Just before COVID-19 hit the U.S., I'd been deep in the planning process of a trip to visit a few different National Parks in California. In fact, I would have been leaving for the west coast in just a few days time. Instead, I'm sitting here nestled on my couch in NYC with two kitties at my feet. And while many of us wish we could be out exploring the depths of the Grand Canyon, Alaska's stunning glaciers or any of the country's other 60 national parks, for now we'll have to satisfy our wanderlust virtually.
That's right, Google Arts & Culture, Google Earth and the National Park Service all offer gorgeous, interactive video tours of almost all 62 national parks. So look on the bright side: Now you won't have to deal with any crowds. Or pesky bugs.
1. Grand Canyon National Park in Arizona
Whether you prefer hiking, rafting or just zooming along with a birds' eye view, you're sure to be in awe of the Grand Canyon's jaw-dropping scale. Watch the stripes of rock change from shades of beige and dusty rose to deep red, rust and brilliant orange as the sun sets over the canyon. This is one of the most popular parks in the entire U.S., but for one afternoon (or multiple), you can feel like you have it all to yourself.
2. Dry Tortugas National Park in Florida
Located just past the Gulf of Mexico in Florida, Dry Tortugas National Park is made up of seven islands and Fort Jefferson, an unfinished island military fort. There are coral reefs to explore, abundant sea life to watch and lots of exciting history to learn (think shipwrecks and legends of buried treasures).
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3. Kenai Fjords National Park in Alaska
You don't need to go all the way over to Norway to see epic fjords (or even over to Alaska thanks to Google Arts & Culture). We have them right here in the U.S. And while rappelling into a crevasse, kayaking through icebergs and trekking over moving glaciers might not be mom's idea of an ideal vacation, you don't need her permission to tackle all these daring-dos through a laptop.
4. Hawaiʻi Volcanoes National Park
Ever wonder what a real lava flow looks like up close or wished you could peer over the edge of an active volcano but without any of the actual danger associated with those thrilling adventures? Well, Hawaiʻi Volcanoes National Park has not one, but two active volcanoes. First up is Kīlauea, one of the world's most active volcanoes (the park was closed to vistors due to activity as recently as 2018). Second is Mauna Loa, the second largest volcano on earth not so much in terms of height but in size (it has an volume estimated at approximately 18,000 cubic miles).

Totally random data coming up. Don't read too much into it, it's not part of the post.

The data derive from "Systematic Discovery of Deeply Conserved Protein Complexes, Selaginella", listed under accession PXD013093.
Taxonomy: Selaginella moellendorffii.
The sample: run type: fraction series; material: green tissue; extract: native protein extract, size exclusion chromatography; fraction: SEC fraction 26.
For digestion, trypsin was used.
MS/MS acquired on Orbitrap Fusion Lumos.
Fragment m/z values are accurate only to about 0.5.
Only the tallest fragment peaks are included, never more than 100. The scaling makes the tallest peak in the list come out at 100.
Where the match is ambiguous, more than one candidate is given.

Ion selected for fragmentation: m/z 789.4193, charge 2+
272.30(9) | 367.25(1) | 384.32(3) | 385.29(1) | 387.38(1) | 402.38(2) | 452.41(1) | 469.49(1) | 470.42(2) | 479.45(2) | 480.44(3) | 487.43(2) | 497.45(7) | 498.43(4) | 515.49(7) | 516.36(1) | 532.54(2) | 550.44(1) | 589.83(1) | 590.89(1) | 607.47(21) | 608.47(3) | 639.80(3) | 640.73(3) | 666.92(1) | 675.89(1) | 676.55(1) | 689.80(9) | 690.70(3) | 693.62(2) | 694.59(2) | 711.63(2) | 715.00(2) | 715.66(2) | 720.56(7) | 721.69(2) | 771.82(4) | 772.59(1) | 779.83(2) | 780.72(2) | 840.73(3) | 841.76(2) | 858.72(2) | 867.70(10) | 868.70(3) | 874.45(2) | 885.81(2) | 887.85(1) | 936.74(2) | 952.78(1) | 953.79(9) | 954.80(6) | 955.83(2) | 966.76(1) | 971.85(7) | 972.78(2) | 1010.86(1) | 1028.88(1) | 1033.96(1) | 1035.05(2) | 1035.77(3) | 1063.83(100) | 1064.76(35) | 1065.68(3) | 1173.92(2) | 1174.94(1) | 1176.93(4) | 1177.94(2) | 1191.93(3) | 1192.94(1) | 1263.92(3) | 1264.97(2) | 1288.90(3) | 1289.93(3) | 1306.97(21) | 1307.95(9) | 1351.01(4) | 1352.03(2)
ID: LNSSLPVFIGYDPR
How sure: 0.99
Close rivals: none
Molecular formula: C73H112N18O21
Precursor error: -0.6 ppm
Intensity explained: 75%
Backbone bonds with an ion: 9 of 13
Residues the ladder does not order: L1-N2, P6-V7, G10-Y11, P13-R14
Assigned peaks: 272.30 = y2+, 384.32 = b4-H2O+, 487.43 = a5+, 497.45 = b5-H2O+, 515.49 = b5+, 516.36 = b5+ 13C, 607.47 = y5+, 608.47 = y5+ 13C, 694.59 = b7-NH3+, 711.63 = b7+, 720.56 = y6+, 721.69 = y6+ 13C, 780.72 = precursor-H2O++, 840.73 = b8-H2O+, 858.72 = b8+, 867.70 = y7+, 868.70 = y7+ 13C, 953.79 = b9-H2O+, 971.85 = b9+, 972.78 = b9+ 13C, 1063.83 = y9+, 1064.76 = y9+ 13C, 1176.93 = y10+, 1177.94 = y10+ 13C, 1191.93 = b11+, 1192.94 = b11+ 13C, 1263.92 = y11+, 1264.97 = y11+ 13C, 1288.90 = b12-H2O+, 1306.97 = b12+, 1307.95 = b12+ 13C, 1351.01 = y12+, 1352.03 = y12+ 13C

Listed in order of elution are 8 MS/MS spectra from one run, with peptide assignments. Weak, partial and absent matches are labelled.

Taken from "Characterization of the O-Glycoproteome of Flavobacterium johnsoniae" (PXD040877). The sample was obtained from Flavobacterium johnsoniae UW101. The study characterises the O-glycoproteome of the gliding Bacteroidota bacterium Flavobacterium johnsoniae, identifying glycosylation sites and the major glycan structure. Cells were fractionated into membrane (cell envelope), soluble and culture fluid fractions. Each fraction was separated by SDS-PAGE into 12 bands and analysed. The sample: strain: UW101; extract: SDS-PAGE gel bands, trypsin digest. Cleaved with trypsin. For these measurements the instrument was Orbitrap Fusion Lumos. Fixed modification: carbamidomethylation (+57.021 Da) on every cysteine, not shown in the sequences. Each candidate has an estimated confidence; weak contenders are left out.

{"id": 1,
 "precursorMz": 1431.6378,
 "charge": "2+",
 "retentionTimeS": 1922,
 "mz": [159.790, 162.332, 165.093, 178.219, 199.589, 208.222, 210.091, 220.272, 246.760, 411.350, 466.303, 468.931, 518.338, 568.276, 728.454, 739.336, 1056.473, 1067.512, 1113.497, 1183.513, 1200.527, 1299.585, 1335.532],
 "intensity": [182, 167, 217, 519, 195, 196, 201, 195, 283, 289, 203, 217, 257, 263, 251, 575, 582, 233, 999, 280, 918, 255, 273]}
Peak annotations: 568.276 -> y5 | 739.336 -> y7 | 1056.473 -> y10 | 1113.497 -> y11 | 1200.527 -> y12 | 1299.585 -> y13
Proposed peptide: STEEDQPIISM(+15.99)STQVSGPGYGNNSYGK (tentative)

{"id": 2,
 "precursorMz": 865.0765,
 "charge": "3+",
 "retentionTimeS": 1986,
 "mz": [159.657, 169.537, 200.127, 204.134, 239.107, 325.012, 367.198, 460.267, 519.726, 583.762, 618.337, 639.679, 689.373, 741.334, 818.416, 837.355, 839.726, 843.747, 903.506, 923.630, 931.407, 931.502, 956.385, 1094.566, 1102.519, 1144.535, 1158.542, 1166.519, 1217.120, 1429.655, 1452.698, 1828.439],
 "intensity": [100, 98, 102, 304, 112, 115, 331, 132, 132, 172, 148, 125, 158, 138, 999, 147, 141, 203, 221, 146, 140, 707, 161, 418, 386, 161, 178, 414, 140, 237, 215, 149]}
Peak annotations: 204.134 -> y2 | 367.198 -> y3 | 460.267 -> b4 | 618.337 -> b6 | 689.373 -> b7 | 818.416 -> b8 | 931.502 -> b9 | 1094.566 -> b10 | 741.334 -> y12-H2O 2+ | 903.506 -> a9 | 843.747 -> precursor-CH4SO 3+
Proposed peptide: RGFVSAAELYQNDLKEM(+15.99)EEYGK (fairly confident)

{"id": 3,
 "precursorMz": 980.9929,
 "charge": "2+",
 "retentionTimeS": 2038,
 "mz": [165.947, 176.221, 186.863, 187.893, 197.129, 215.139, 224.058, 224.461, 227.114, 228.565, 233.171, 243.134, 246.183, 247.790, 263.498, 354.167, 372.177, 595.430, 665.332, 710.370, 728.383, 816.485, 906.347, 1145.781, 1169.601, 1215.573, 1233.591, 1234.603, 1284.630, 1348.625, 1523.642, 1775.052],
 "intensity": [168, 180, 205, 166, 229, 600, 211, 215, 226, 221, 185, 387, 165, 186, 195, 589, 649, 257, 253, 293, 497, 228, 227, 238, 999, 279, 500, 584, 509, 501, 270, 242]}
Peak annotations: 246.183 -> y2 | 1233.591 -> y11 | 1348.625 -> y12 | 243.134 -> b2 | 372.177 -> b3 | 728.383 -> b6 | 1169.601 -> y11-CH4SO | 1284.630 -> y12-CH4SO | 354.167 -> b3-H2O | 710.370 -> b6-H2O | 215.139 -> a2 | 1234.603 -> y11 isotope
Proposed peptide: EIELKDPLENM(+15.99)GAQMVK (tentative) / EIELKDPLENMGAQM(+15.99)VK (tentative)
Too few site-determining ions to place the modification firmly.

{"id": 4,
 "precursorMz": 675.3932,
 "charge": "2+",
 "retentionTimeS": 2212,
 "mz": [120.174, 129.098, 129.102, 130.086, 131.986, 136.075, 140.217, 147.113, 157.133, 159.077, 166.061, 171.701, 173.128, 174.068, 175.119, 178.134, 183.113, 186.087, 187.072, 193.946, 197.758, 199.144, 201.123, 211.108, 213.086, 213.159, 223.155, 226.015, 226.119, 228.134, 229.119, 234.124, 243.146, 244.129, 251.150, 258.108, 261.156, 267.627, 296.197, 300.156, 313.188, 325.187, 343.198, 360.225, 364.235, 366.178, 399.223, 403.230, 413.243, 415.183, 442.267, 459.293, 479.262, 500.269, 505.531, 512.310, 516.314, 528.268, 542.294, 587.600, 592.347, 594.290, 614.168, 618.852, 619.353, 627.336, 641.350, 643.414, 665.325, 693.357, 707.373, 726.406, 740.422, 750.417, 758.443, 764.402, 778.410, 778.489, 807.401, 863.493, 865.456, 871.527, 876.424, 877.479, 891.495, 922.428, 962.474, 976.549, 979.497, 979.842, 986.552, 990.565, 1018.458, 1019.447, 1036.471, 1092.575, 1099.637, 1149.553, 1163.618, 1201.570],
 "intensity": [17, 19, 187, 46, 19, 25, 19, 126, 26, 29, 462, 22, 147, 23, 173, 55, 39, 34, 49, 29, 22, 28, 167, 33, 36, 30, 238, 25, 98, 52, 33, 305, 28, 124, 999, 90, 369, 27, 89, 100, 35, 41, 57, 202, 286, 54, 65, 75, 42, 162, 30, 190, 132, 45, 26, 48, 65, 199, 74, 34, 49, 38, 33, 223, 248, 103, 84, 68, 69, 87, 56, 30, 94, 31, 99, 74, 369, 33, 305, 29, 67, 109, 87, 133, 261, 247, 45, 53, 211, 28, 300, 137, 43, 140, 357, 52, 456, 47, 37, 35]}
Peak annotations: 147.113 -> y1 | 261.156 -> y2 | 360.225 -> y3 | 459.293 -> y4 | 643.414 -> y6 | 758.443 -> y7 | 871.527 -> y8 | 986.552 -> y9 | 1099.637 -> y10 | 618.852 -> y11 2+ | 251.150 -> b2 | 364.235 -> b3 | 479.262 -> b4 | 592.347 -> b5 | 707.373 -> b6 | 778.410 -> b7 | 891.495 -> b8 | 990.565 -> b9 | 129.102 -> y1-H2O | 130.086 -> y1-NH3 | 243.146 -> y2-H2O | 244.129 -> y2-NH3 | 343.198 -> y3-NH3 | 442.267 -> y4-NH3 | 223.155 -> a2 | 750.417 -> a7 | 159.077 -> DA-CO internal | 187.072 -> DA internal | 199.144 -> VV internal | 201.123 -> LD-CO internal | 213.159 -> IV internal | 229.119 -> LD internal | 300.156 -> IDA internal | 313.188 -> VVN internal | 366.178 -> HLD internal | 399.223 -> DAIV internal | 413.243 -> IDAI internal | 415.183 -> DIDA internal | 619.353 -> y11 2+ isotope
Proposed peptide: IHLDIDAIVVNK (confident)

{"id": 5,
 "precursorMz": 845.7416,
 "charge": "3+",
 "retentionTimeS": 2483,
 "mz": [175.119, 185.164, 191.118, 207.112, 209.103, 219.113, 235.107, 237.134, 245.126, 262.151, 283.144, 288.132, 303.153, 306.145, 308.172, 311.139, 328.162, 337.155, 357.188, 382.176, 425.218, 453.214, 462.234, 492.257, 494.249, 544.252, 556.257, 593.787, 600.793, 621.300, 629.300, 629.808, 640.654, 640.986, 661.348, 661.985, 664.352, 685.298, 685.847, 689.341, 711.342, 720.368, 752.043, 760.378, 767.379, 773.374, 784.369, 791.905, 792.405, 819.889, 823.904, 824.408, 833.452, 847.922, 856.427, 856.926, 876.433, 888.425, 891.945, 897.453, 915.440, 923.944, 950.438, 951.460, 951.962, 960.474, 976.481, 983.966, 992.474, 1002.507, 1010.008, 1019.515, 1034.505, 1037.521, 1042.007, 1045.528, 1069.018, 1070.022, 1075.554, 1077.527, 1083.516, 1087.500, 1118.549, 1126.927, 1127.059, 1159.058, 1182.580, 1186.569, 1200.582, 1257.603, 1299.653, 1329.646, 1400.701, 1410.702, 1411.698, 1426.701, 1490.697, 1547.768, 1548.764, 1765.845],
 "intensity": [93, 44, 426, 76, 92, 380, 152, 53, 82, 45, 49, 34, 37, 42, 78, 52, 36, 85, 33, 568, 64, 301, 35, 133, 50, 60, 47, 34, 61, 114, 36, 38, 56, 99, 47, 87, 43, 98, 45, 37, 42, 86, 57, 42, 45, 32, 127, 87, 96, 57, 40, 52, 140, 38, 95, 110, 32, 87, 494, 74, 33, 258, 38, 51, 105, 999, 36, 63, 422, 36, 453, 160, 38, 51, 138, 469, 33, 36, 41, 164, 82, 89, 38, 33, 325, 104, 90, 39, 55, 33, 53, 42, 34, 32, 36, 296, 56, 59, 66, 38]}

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5. Yellowstone National Park in Wyoming, Montana and Idaho
Pay a visit to the country's very first national park and see just what Teddy Rosevelt thought all the fuss what about, including the Old Faithful geyser, wild buffalo herds and multiple waterfalls, peaks and canyons. There's a lot to explore here, so you might want to break up your digital vacation into multiple days, just as you would an IRL trip to Yellowstone.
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6. Zion National Park in Utah
A personal favorite, Zion is best known for its wild rock structures. You can hike through shallow rivers flowing between tall cliffs of red stripes, catch a glimpse of Kolob Arch and see if you can spot the exact filming locations for Butch Cassidy and the Sundance Kid.
7. Shenandoah National Park in Virginia
Folks on the east coast will be more accustomed to seeing far-reaching forests, gurgling streams and shade-covered hiking trails than bare mountain tops or rust-colored canyons. And that's exactly what you'll find in the 200,000-plus acre Shenandoah National Park. Virtually hike along the tops of the Blue Ridge Mountain range and count the hundreds of different types of birds and other wildlife you spot along the route.